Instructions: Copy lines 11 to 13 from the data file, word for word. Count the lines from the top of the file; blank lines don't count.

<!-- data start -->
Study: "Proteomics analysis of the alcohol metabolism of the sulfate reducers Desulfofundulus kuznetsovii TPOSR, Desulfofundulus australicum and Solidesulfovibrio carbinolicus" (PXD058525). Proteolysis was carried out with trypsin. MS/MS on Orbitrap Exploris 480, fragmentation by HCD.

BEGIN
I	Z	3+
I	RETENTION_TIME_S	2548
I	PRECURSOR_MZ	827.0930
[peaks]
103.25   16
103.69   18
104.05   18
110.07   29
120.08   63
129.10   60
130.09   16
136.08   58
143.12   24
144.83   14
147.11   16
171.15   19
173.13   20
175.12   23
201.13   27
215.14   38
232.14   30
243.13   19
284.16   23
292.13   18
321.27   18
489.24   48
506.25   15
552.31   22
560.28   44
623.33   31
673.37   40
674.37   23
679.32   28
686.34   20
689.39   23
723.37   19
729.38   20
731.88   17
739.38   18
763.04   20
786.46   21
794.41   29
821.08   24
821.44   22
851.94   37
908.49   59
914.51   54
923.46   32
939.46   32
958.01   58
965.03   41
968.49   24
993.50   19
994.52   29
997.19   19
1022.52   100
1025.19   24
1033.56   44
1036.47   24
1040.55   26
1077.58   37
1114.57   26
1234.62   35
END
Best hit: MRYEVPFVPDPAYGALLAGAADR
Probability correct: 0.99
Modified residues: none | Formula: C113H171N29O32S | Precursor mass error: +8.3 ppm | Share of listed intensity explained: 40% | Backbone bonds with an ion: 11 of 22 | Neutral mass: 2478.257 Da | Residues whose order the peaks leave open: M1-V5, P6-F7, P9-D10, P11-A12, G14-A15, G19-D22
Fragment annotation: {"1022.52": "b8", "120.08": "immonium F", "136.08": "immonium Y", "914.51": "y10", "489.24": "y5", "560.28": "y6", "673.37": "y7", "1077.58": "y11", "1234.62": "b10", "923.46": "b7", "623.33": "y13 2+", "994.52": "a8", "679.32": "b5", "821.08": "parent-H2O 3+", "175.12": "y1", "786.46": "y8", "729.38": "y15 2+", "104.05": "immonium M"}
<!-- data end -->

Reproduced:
120.08   63
129.10   60
130.09   16